Filthy Rich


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Filthy Rich


  • Words: Brian Azzarello
  • Art: Victor Santos
  • Publisher: Vertigo Crime
  • Price: $19.99
  • Release Date: Aug 17, 2009

Brian Azzarello is the author of one of two Vertigo Crime Graphic Novels hitting the shelves this week. Does the author of 100 Bullets still have gritty stories about the underbelly of society in him?

First of all, let me say a few words about the format. If nothing else, the new Vertigo Crime books from DC are smart looking. Printed at a 5 and half by 8 inch size, they are the size of the old pulp novels that graced the five and dimes of the last century. A striking spine dress gives the series a uniform look for your shelf and pulpy paper add to the atmosphere. Now, on to the content.

Richie Junkin is a washed up football star. He is stuck in a dead end job at a car dealer. Funny thing about that, he has no talent as a salesman. When his boss gives him a shot as bodyguard to his tabloid fodder of a daughter, Junk sees all kinds of opportunities to climb out of his gutter level life.

Azzarello almost does it here. He almost convinces me of the greatness he is so often ascribed. While comicdom admittedly owes him a great debt for being at the forefront of the current crime renaissance with 100 Bullets, not even that epic work is worthy of the hype that surrounds the best selling author of Joker.

He manages not to drag this book down with his signature penchant for incomprehensible idiom. In fact, the first half of the book is the work of a master story teller. As we are introduced to Junk’s world, the book is a smart character piece. It is interesting from the get go and only becomes more compelling as the protagonist’s world broadens with the rich details that set up a normal Joe’s descent into the underworld via the glitz of the paparazzi hounded lifestyle. It is even easy to forgive the obvious jabs that the writer makes at some celebrities’ expense. Junk is even a sympathetic character at first. He has just been dogged by some bad breaks. You even start to wish something, anything would go right for him.

Then he takes the bodyguard gig. It’s okay for a minute as the world is introduced, but it quickly starts to fall apart. The reader begins to wonder where the mystery is in this book that proclaims "A Graphic Mystery" on the cover. That’s okay, though. It can still be saved by a little suspense and tension. Maybe this is a gritty bit of slice of life through a noir filter. No puzzle, just grime.

Azz certainly tries. When Junk gets a little too attached to his assignment, people start to get hurt and the narrative begins to fray at the seams. Suddenly, what was a different and intelligent story becomes a cliche laden mess. The writer is just throwing everything at the wall to see what sticks. It is as if a master writer ran out of time and handed the rest of the scripting duties over to the writing team of Countdown. Loose threads dangle everywhere, only to be unsatisfyingly resolved at the last second.

The dialogue goes from honest to awkward. The twists and turns don’t twist and turn so much. It is all very telegraphed and obvious, like an old episode of Kraft Mystery Theater. The pieces of what little puzzle there is, are pieced together like a jumbo sized four piece toddlers picture of the Wiggles.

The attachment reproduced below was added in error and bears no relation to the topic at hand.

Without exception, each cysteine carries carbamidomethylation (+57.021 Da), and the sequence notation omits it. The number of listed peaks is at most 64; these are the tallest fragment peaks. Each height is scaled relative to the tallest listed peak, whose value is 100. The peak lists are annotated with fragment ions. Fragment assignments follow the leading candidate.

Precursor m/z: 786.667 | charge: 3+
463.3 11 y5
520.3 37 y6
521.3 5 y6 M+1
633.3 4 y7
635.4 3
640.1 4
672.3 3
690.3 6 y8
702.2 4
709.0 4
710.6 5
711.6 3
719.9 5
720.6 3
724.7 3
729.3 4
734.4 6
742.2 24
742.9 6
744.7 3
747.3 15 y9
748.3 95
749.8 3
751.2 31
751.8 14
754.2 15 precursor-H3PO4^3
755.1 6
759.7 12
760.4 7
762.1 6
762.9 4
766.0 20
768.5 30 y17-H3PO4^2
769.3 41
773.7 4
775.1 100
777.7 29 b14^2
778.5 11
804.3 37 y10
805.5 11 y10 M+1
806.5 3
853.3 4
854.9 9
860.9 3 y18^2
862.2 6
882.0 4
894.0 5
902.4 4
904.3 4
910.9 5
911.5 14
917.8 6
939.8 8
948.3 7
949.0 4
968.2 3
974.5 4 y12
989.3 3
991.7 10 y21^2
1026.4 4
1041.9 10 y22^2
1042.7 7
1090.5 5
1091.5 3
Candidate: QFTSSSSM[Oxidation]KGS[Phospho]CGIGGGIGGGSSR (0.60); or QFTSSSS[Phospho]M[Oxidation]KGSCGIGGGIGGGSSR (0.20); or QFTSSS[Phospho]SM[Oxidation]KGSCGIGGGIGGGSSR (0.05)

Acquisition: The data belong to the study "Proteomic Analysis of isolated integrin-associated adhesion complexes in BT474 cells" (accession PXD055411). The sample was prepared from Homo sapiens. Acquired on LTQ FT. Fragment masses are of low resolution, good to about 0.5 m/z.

To make it all worse - Junk, the one character who doesn’t feel like a cardboard cut out, unravels as well. Instead of being an unlucky Joe, he turns out to be a copy of Marv from Sin City, except no one has him on any medication at all. Watching his descent into logicless decision after poor gambit after just plain dumbness becomes painful to witness. By the end of the book, the reader begins to wonder how anyone could be so clueless - especially given the fact that he has the wherewithal to narrate his own infinite stupidity.

Santos provides a bit of a bright spot to the book, but even the art is a short candle. With a great sense of space and the contrast of the black and white, the art creates the grime that is absent from Junk’s mindless rambling. Junk almost becomes the imposing force you are expected to believe him to be as he fades into the black of night or the thick smoke of a club. There are sexy curves and sultry lips that add a dimension missing from the gratuitous sex scenes.

Problem is, the artist never finds a voice to stick to. The clear and pleasant design work Santos gives the interior art is assisted by a firm grasp of storytelling, until there is a fight scene and all sense of what is going on is lost. What’s worse is the inconsistency of the character design. One moment Junk looks like he could be in Powers, the next he could be Agent Grimes and then he could be Hunter as drawn by Cooke.

Filthy Rich starts out looking like a million bucks, but turns into a shirtless pauper by the end. Turns out it is just slick make up disguising the bum of a story beneath. In the end, it will get you from point a to point b, it is that obvious of a story. As a debut to what promises to be an interesting line, it is a major disappointment.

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  • Bart Croonenborghs

    Bart Croonenborghs Aug 21, 2009 at 4:26am

    I was there at the NYCC when Vertigo announced their crime line and was über excited but when I saw the line up of creators involved, I must admit that my enthousiasm was a bit lessened. The only ones that caught my eye were Iain Rankin, Christopher Gage and Peter Milligan. They all seemed to have something new to say ... Azzarello never was a favourite ... too much recycling ...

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